__eq__ and __ne__

Tim Peters tim at zope.com
Wed Jul 16 16:14:49 CEST 2003


[Tim]
>>>> Since the richcmp operators aren't constrained to return scalars,
>>>> an attempt to define one in terms of the others seemed futile.
>>>> Instead they're 6 independent methods.

[Shane Hathaway]
>>> Ok.  Thanks for finding the docs.  I guess I'll stick to my
>>> boilerplate code.  I think some guidance should be added to the
>>> Python docs, though, explaining that whenever you define __eq__,
>>> you very likely ought to define __ne__ also.

Doc patches are always welcome <wink>.

[Jeremy Hylton]
>> I believe C++ has the same behavior when you overload logical
>> operators.  So at least people familiar with the same behavior in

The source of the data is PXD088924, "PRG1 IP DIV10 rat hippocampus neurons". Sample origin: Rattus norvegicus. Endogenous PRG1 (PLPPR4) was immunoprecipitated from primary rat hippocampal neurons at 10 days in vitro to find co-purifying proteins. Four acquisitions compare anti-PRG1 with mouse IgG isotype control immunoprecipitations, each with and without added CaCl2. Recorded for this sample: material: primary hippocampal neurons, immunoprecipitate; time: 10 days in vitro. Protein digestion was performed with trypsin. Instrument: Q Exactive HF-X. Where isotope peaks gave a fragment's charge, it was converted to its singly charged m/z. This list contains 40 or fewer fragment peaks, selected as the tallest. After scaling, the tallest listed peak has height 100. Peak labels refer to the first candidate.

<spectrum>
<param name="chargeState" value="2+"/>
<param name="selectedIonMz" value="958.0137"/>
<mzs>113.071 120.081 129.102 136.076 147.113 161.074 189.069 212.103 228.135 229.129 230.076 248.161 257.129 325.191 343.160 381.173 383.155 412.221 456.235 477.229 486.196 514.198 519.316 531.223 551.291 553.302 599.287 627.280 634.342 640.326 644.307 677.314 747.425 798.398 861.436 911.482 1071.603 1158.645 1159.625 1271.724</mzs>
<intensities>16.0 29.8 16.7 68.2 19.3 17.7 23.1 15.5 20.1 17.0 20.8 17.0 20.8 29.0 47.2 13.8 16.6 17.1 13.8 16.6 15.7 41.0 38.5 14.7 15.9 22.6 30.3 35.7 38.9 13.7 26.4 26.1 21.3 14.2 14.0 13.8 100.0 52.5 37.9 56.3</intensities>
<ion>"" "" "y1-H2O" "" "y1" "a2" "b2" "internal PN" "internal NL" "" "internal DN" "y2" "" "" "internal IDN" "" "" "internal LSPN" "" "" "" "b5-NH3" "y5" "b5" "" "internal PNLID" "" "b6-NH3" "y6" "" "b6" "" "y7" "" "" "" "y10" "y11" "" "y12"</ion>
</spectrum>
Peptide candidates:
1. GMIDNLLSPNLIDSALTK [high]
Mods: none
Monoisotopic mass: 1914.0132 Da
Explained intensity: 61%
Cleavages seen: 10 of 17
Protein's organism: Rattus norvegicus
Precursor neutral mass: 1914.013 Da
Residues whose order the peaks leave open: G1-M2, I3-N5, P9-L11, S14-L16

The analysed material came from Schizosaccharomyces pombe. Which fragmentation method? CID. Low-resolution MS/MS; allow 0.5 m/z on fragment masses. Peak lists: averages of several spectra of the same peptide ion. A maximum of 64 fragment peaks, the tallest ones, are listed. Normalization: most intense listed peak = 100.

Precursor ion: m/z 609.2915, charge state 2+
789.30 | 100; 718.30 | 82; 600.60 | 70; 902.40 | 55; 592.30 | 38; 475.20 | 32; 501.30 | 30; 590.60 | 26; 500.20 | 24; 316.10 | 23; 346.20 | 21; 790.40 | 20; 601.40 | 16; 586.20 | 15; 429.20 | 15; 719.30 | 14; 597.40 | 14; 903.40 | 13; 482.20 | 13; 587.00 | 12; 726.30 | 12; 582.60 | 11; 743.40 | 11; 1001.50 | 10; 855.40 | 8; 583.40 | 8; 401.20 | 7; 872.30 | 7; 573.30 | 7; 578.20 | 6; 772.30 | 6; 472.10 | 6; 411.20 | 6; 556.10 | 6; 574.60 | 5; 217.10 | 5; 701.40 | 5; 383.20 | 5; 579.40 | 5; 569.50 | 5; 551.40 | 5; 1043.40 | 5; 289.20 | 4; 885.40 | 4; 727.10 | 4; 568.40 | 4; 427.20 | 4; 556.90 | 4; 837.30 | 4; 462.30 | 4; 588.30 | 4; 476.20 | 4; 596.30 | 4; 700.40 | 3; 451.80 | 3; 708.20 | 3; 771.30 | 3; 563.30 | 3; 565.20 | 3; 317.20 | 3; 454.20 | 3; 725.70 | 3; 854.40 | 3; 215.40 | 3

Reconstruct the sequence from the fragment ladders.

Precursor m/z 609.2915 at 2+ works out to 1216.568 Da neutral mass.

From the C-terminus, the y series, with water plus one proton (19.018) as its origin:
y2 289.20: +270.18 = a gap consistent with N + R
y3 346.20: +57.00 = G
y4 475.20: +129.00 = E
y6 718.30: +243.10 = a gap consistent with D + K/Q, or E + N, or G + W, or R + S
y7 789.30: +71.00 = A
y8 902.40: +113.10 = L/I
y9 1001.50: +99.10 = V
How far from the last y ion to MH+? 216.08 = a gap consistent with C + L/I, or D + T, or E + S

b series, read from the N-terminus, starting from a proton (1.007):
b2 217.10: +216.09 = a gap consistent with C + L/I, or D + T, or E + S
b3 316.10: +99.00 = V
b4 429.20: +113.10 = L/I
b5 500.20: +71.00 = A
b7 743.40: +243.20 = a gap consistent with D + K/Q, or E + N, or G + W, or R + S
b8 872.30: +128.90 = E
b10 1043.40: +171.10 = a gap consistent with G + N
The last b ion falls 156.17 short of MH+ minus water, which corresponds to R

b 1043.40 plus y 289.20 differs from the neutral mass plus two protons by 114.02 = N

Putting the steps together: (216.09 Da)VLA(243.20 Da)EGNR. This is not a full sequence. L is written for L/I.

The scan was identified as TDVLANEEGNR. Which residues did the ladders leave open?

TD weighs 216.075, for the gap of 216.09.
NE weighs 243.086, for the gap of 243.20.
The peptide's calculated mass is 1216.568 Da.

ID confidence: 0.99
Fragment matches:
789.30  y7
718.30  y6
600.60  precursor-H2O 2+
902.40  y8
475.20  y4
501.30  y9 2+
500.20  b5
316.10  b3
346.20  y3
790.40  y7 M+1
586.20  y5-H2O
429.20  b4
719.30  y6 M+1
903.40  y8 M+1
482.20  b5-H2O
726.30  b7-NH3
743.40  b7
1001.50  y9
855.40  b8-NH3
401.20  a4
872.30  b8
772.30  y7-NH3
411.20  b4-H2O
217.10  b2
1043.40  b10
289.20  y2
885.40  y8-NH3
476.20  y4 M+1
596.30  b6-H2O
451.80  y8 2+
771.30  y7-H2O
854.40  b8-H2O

>> other languages won't be surprised.

[Shane]
> Actually, C++ generates a compiler error if you try to do that.  (See
> the attached program.)  Java doesn't run into this because it has a
> simpler interface: the only operator you can override is equals().  So
> in this case, C++ is fully explicit and Java is fully implicit, while
> Python makes a guess.  If we can't make it implicit like Java, then it
> seems preferable for Python to raise an exception, similar to C++,
> when you use the != operator with an instance that implements __eq__
> but not __ne__.

With a clean slate, I'd agree.  If Python 3 supports *only* richcmps, I
expect that's what Guido will do there.  The current comparison mish-mash is
at least half backward-compatibility warts.  This is something that needs to
be simplified rather than complicated (it's already too complicated to
understand in all cases!), but simplification probably can't be done anymore
without breaking somebody's code.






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